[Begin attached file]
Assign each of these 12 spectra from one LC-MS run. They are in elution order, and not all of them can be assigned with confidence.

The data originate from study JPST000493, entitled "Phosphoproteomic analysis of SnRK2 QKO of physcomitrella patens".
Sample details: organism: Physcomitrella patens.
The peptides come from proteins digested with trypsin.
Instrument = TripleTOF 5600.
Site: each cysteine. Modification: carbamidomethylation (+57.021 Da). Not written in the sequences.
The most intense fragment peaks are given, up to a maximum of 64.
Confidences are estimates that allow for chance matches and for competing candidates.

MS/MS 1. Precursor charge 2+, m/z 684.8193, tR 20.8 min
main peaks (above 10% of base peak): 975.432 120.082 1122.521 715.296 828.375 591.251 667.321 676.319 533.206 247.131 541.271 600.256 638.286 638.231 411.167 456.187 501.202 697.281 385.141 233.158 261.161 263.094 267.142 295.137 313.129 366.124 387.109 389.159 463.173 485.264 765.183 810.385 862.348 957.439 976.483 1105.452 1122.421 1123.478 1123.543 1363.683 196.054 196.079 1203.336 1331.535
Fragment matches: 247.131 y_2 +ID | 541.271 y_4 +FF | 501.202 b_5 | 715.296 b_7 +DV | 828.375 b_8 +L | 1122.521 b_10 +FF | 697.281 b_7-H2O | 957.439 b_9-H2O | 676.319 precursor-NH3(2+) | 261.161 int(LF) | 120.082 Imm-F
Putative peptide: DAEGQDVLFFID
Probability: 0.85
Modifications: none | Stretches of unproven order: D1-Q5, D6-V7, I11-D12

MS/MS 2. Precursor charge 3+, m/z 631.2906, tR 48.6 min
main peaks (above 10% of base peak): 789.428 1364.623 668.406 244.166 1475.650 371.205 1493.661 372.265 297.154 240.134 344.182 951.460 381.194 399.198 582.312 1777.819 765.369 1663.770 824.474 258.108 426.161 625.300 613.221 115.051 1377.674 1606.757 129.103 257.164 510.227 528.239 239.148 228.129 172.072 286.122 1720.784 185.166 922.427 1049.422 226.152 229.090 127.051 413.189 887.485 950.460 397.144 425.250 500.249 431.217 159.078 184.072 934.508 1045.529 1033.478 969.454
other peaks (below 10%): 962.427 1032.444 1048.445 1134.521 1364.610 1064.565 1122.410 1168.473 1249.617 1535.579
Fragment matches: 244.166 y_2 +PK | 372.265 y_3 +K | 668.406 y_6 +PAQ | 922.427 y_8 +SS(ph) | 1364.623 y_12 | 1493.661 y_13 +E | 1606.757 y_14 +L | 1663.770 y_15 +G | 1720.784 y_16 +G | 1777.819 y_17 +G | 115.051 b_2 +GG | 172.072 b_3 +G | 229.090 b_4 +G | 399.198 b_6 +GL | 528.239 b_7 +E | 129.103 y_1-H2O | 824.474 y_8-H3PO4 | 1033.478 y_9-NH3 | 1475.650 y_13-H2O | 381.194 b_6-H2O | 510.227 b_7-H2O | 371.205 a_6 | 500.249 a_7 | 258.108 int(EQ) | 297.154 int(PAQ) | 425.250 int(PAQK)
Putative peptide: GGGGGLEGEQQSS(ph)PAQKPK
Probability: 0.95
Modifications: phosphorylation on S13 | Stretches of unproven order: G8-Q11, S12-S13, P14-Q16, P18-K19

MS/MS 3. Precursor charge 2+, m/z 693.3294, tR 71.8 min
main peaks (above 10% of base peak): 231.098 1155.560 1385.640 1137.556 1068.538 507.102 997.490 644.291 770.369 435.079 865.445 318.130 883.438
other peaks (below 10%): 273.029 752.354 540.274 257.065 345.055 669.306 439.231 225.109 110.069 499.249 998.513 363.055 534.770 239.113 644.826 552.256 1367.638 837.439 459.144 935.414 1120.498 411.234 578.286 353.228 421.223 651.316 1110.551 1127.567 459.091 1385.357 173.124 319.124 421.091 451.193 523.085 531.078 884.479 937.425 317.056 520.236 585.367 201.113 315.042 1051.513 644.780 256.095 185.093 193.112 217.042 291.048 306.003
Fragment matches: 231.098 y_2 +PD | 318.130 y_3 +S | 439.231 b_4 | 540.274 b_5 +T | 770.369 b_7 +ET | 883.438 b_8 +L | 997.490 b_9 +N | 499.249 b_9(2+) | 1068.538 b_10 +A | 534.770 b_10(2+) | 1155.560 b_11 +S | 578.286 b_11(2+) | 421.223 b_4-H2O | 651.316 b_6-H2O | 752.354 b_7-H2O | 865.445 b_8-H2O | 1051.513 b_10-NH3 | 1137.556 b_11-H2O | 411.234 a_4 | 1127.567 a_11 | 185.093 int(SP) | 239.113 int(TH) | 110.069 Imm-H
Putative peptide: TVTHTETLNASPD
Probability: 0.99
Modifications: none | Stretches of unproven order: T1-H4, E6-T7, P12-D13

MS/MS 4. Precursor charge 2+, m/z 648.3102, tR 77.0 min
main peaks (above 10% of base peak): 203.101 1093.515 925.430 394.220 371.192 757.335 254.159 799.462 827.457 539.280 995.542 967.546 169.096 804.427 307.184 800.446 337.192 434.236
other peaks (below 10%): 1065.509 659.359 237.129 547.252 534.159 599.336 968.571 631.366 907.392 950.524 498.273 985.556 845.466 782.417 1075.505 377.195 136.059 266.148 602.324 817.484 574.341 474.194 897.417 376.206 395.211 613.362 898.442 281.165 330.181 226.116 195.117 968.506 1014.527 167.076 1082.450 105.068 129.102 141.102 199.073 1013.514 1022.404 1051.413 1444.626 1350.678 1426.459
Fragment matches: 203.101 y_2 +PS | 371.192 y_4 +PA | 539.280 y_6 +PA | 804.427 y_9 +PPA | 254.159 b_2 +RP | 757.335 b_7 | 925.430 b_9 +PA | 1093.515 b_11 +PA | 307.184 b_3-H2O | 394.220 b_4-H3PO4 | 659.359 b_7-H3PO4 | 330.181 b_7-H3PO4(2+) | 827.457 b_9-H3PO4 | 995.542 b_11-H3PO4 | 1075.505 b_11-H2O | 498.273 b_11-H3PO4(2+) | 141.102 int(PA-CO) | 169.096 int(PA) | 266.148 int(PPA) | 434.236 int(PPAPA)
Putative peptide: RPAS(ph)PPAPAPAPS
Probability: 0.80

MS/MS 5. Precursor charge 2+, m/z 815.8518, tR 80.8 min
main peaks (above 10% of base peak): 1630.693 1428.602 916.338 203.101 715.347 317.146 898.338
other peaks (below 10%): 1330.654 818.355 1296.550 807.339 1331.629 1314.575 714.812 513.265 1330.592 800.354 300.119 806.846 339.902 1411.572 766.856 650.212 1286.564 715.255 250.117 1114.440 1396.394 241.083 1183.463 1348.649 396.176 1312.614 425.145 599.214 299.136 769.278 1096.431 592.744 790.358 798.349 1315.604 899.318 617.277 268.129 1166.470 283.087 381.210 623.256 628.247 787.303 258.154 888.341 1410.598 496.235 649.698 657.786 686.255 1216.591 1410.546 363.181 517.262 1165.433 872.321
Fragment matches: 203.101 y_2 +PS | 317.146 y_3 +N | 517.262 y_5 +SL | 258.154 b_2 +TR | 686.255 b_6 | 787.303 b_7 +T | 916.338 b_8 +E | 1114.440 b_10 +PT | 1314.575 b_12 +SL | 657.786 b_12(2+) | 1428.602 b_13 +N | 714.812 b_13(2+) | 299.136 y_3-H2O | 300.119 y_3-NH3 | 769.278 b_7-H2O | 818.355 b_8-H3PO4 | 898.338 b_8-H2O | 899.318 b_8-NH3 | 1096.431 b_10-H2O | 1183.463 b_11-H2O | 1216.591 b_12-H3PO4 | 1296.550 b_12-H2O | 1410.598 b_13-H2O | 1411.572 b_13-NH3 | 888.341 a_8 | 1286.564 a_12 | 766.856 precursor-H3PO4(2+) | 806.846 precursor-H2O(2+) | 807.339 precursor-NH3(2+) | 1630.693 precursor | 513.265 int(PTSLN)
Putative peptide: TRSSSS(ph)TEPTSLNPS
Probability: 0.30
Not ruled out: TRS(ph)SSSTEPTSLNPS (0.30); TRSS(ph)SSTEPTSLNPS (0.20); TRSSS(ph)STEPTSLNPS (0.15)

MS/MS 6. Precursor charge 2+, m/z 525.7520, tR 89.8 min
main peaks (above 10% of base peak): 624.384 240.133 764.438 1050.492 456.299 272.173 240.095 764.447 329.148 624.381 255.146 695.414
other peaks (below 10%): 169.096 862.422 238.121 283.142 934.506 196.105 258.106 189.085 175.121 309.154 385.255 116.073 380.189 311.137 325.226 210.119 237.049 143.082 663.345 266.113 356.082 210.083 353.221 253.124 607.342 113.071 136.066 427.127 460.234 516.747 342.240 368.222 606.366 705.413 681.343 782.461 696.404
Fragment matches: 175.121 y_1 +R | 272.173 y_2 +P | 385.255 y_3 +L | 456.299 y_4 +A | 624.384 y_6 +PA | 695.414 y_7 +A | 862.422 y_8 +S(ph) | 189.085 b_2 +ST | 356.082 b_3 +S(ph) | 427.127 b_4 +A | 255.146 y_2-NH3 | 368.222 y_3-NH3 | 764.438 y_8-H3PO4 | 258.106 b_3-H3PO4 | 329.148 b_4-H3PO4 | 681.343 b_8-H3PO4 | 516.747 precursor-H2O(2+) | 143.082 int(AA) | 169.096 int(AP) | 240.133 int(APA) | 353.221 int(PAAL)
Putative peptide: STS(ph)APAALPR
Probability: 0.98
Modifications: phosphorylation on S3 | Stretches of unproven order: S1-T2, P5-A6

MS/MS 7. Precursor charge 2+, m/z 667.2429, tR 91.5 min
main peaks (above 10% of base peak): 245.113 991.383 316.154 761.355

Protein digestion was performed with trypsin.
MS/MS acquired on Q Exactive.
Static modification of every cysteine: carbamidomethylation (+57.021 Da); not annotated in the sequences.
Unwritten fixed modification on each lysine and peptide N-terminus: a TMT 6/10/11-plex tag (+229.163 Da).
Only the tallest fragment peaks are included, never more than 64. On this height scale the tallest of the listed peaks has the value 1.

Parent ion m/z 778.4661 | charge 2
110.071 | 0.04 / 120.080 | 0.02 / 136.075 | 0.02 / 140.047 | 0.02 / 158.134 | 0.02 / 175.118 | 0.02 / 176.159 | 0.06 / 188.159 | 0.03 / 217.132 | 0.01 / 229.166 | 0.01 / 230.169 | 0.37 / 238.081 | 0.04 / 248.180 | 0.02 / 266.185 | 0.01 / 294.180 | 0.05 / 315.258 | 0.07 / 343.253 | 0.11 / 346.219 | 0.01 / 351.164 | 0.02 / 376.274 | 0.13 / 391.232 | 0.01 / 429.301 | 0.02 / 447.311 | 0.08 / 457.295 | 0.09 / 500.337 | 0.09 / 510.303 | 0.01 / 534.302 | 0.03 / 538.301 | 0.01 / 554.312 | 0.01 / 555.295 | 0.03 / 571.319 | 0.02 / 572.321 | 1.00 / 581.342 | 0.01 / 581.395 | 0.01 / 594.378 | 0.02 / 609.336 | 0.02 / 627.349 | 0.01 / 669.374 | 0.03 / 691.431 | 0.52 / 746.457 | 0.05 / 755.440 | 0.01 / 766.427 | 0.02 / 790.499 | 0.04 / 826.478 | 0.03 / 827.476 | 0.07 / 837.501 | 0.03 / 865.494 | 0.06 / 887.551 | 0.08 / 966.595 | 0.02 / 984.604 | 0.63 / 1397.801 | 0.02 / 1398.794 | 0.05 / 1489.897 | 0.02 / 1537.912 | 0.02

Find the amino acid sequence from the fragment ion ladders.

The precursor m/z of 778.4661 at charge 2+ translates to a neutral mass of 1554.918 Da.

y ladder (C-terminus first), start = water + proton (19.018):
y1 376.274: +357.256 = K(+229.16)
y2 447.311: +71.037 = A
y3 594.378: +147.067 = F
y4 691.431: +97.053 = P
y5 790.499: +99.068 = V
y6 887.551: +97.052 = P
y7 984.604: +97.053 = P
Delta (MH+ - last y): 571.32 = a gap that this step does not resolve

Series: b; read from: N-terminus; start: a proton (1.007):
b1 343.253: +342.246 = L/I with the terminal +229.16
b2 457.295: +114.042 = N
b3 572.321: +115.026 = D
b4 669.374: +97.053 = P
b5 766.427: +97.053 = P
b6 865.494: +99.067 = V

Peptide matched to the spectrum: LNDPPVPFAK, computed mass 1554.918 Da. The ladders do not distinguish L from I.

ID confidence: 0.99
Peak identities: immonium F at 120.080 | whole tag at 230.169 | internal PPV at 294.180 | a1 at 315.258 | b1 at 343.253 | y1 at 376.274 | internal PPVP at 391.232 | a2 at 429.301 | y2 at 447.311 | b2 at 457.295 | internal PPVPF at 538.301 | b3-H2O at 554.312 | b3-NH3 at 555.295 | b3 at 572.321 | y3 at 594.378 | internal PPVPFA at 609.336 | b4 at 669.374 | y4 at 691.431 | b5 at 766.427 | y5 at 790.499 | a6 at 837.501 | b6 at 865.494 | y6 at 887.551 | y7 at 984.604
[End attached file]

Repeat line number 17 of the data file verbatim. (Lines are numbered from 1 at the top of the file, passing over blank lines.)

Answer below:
other peaks (below 10%): 962.427 1032.444 1048.445 1134.521 1364.610 1064.565 1122.410 1168.473 1249.617 1535.579